Ottoman History Podcast

Podcast by Ottoman History Podcast. Ottoman History Podcast began in March of 2011 as an experiment aimed at finding an alternative form of academic production that explores new and more accessible media and allows for a collaborative approach. Our recorded interviews and lectures, while still largely academic in tone, provide serious and constructive academic discussion in an accessible and almost human format that is easy on the brain and eyes.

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  Direct Link   Download 53 Minutes 07 Apr 2017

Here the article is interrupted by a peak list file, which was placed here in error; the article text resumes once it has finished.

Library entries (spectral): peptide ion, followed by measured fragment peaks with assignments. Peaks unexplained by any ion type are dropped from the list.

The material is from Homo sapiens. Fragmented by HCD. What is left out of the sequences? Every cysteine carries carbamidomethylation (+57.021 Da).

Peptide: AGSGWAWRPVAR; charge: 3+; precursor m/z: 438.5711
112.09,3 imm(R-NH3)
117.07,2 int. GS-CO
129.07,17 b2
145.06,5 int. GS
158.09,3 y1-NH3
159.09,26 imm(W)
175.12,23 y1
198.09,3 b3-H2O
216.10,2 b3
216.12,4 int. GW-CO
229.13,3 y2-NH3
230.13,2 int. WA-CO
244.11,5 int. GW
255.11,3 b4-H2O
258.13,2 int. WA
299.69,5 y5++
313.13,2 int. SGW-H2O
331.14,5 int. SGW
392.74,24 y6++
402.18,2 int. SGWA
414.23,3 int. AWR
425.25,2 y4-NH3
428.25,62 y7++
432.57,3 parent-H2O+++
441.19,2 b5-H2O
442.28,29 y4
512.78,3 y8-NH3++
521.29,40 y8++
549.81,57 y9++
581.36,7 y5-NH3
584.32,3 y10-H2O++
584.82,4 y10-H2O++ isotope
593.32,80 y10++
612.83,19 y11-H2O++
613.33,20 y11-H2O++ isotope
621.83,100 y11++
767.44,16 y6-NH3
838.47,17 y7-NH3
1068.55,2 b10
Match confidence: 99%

E311 | For much of the twentieth century, military officers have been the most successful political operatives in Middle East politics. In this episode we explore the conditions that gave rise to these figures from their schooling to the disingenuous colonial politics of the interwar mandates. Our guest, Michael Provence, speaks to us about the overlooked the military schools in the late Ottoman Empire that drew in an aspiring middling class of rural Muslims, quite different from the urban and urbane classes that attended the civil schools, and molded them into loyal imperial subjects. We then explore how these men navigated the complex politics of the post-war Middle East as the world that the empire they had championed for so long fell apart around them. More at http://www.ottomanhistorypodcast.com/2017/04/ottoman-military-education.html Michael Provence is Associate Professor of modern Middle Eastern history at UCSD. He is the author of The Great Syrian Revolt (2005), and The Last Ottoman Generation and the Making of the Modern Middle East (May 2017). Nir Shafir is a historian of the Middle East whose research examines the intersections of knowledge production, religious practice, and material culture in the early modern world. He curates Ottoman History Podcast’s series on history of science in addition to being one of the co-founders of hazine.info, a website that explores the archives and libraries of the Islamic world. He is an assistant professor of history at UCSD. Reem Bailony is currently the American Druze Foundation Postdoctoral Fellow at Georgetown University. Her book manuscript tentatively titled, Transnational Rebellion: The Syrian Revolt of 1925-1927, uncovers the critical role Syrian-Lebanese migrants played in defining and shaping the anti-colonial rebellion. CREDITS Episode No. 311 Release Date: 7 April 2017 Recording Location: UC-San Diego Audio editing by Chris Gratien Music: Baglamamin Dugumu - Necmiye Ararat and Muzaffer; Egil Daglar Ustunden Asam - Viktoriya Hanim; Harmandali - Recep Efendi, Cemal Efendi; Istanbul'dan Ayva Gelir Nar Gelir - Azize Tozem and Sari Recep Special thanks to Kara Güneş for permission to use the composition "Istanbul" Images and bibliography courtesy of Michael Provence available at http://www.ottomanhistorypodcast.com/2017/04/ottoman-military-education.html. . .